With a $3 million grant from Australian philanthropists Barry and Joy Lambert, Thomas Jefferson University has established a new medical center for cannabis education and research. The new facility, officially named The Lambert Center for the Study of Medicinal Cannabis and Hemp, will become the first such medical research center in the United States, according to information released by the university.
The donation comes at a pivotal time for the national cannabis industry in the US with President-elect Trump’s cabinet nominations and what that means for states cannabis laws. A total of 28 states and the District of Columbia have approved medical cannabis. That number includes four of the five most populous states: California, Florida, Illinois and New York.
“We are extremely grateful to the Lamberts for the bold and visionary gift, which will have an immediate impact on our research and education efforts,” Charles Pollack Jr., Director of the University’s Institute of Emerging Health Professions, said in a prepared statement.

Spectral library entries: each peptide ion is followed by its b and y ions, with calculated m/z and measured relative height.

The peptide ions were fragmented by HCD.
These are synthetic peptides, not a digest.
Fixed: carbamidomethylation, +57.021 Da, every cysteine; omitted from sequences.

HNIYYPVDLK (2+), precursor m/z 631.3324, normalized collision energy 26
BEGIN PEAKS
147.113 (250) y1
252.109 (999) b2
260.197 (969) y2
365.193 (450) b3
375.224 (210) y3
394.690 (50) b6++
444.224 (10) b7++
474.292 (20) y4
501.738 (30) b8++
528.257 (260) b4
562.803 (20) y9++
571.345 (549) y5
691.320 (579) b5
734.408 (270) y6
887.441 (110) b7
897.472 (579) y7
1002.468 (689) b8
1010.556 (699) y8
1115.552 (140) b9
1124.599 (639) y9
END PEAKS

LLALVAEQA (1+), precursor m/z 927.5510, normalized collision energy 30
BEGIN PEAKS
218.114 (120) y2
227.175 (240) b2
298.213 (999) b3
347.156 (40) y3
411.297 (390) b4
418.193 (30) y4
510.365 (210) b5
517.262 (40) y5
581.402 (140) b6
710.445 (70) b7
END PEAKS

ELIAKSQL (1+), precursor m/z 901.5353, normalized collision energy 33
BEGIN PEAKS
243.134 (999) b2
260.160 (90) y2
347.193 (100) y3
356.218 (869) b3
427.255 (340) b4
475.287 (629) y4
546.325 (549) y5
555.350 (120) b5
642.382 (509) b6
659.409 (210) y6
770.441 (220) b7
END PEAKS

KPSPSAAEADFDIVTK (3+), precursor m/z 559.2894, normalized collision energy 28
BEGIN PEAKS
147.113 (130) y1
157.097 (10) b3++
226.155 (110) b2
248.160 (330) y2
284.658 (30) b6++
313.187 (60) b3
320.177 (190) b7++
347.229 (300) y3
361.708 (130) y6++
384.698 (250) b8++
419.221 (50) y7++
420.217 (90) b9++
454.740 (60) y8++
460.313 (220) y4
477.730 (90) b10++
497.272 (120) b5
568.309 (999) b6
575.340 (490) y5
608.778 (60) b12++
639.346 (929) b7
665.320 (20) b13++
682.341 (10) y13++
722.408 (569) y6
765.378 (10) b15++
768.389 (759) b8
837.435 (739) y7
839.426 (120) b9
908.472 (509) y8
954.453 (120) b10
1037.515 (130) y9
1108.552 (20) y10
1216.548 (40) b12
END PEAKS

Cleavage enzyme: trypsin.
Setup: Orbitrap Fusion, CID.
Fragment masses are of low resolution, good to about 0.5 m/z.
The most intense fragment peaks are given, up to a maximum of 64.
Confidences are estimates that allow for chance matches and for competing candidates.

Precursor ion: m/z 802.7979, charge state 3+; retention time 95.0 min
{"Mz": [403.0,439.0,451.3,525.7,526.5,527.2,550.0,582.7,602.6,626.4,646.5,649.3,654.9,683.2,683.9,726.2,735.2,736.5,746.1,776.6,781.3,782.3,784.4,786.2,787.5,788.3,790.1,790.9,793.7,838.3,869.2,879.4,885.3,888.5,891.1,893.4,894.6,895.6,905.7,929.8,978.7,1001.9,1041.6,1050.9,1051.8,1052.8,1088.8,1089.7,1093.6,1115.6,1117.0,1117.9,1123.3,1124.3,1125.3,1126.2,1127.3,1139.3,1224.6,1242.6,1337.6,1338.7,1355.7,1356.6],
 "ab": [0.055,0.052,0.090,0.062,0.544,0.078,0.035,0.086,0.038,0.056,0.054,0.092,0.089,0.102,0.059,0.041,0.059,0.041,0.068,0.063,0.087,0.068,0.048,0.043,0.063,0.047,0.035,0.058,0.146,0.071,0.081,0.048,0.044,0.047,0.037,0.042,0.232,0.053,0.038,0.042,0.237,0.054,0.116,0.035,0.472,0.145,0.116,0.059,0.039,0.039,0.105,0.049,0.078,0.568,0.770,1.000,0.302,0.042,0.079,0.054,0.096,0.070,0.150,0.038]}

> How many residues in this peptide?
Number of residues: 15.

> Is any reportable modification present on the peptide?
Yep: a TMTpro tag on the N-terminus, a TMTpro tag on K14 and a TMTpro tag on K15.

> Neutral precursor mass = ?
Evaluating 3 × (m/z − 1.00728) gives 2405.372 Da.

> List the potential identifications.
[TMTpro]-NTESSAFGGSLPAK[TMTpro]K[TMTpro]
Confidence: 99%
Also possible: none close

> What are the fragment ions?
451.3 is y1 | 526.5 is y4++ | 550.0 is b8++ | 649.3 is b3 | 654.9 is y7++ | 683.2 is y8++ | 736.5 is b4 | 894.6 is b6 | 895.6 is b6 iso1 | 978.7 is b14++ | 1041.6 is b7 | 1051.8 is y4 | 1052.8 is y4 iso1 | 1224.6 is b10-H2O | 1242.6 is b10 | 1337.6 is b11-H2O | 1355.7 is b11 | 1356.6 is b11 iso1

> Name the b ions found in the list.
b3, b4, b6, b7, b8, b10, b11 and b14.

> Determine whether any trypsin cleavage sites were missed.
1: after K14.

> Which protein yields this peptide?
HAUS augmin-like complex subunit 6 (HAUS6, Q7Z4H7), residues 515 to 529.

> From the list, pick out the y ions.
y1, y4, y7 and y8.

Founded in 1824, Thomas Jefferson University is a private school with just under 2,000 students (844 of whom are postgraduate students) located in the Washington Square area of Philadelphia. The school focuses on the health sciences, including biomedical science, nursing, pharmacy and population health.
The money donated will support research into the therapeutic potential of medicinal cannabis and a range of cannabinoids derived from cannabis. The Lambert Center also will research potential health benefits of hemp, a non-psychoactive variety of the cannabis plant that has been used for paper, textiles, cords and ropes for centuries – as an additional source for medicinal cannabinoids.
The Lambert Center for the Study of Medicinal Cannabis and Hemp, in the Institute of Emerging Health Professions at Thomas Jefferson University will focus on three major areas of study that could impact the entire marijuana industry.